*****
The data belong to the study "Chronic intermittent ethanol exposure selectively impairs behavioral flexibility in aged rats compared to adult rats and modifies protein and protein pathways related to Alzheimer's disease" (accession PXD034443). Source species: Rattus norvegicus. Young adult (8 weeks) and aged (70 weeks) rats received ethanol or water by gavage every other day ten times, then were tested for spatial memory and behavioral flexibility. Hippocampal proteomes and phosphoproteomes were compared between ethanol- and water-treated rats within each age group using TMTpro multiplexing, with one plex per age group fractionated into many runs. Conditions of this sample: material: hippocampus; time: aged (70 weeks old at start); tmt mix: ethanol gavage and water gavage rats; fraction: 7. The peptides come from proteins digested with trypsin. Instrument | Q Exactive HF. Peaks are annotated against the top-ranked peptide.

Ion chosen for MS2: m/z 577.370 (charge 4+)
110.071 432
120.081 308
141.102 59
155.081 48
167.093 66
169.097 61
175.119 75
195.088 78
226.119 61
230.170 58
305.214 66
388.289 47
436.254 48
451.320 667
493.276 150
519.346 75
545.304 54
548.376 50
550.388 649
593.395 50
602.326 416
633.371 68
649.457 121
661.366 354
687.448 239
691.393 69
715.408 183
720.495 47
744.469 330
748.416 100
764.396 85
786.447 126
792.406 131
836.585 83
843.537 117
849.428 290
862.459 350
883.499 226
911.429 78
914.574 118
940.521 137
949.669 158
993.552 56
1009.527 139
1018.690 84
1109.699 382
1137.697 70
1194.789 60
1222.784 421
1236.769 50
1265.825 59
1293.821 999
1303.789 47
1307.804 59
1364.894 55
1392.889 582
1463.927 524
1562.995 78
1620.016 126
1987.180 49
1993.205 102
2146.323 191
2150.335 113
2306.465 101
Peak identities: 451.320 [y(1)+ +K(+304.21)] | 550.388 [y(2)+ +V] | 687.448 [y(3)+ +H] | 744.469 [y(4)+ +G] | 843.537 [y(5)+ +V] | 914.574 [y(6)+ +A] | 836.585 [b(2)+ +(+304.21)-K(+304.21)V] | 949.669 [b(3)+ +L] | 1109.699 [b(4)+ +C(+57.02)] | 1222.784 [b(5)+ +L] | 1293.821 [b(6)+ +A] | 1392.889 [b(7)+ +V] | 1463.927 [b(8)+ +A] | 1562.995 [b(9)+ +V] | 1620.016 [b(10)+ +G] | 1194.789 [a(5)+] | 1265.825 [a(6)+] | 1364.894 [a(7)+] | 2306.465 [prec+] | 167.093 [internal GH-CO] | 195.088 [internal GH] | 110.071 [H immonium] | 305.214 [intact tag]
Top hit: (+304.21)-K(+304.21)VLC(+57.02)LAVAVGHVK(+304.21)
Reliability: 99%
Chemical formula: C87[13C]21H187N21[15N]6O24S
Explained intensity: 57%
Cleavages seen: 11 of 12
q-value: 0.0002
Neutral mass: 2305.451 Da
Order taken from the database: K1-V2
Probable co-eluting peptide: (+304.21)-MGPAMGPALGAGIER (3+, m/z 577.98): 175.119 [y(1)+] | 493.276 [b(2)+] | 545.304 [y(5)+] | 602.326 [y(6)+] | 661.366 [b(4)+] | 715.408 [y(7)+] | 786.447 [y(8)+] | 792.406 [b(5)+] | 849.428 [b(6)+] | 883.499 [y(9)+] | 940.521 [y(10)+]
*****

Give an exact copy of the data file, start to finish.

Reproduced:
The data belong to the study "Chronic intermittent ethanol exposure selectively impairs behavioral flexibility in aged rats compared to adult rats and modifies protein and protein pathways related to Alzheimer's disease" (accession PXD034443). Source species: Rattus norvegicus. Young adult (8 weeks) and aged (70 weeks) rats received ethanol or water by gavage every other day ten times, then were tested for spatial memory and behavioral flexibility. Hippocampal proteomes and phosphoproteomes were compared between ethanol- and water-treated rats within each age group using TMTpro multiplexing, with one plex per age group fractionated into many runs. Conditions of this sample: material: hippocampus; time: aged (70 weeks old at start); tmt mix: ethanol gavage and water gavage rats; fraction: 7. The peptides come from proteins digested with trypsin. Instrument | Q Exactive HF. Peaks are annotated against the top-ranked peptide.

Ion chosen for MS2: m/z 577.370 (charge 4+)
110.071 432
120.081 308
141.102 59
155.081 48
167.093 66
169.097 61
175.119 75
195.088 78
226.119 61
230.170 58
305.214 66
388.289 47
436.254 48
451.320 667
493.276 150
519.346 75
545.304 54
548.376 50
550.388 649
593.395 50
602.326 416
633.371 68
649.457 121
661.366 354
687.448 239
691.393 69
715.408 183
720.495 47
744.469 330
748.416 100
764.396 85
786.447 126
792.406 131
836.585 83
843.537 117
849.428 290
862.459 350
883.499 226
911.429 78
914.574 118
940.521 137
949.669 158
993.552 56
1009.527 139
1018.690 84
1109.699 382
1137.697 70
1194.789 60
1222.784 421
1236.769 50
1265.825 59
1293.821 999
1303.789 47
1307.804 59
1364.894 55
1392.889 582
1463.927 524
1562.995 78
1620.016 126
1987.180 49
1993.205 102
2146.323 191
2150.335 113
2306.465 101
Peak identities: 451.320 [y(1)+ +K(+304.21)] | 550.388 [y(2)+ +V] | 687.448 [y(3)+ +H] | 744.469 [y(4)+ +G] | 843.537 [y(5)+ +V] | 914.574 [y(6)+ +A] | 836.585 [b(2)+ +(+304.21)-K(+304.21)V] | 949.669 [b(3)+ +L] | 1109.699 [b(4)+ +C(+57.02)] | 1222.784 [b(5)+ +L] | 1293.821 [b(6)+ +A] | 1392.889 [b(7)+ +V] | 1463.927 [b(8)+ +A] | 1562.995 [b(9)+ +V] | 1620.016 [b(10)+ +G] | 1194.789 [a(5)+] | 1265.825 [a(6)+] | 1364.894 [a(7)+] | 2306.465 [prec+] | 167.093 [internal GH-CO] | 195.088 [internal GH] | 110.071 [H immonium] | 305.214 [intact tag]
Top hit: (+304.21)-K(+304.21)VLC(+57.02)LAVAVGHVK(+304.21)
Reliability: 99%
Chemical formula: C87[13C]21H187N21[15N]6O24S
Explained intensity: 57%
Cleavages seen: 11 of 12
q-value: 0.0002
Neutral mass: 2305.451 Da
Order taken from the database: K1-V2
Probable co-eluting peptide: (+304.21)-MGPAMGPALGAGIER (3+, m/z 577.98): 175.119 [y(1)+] | 493.276 [b(2)+] | 545.304 [y(5)+] | 602.326 [y(6)+] | 661.366 [b(4)+] | 715.408 [y(7)+] | 786.447 [y(8)+] | 792.406 [b(5)+] | 849.428 [b(6)+] | 883.499 [y(9)+] | 940.521 [y(10)+]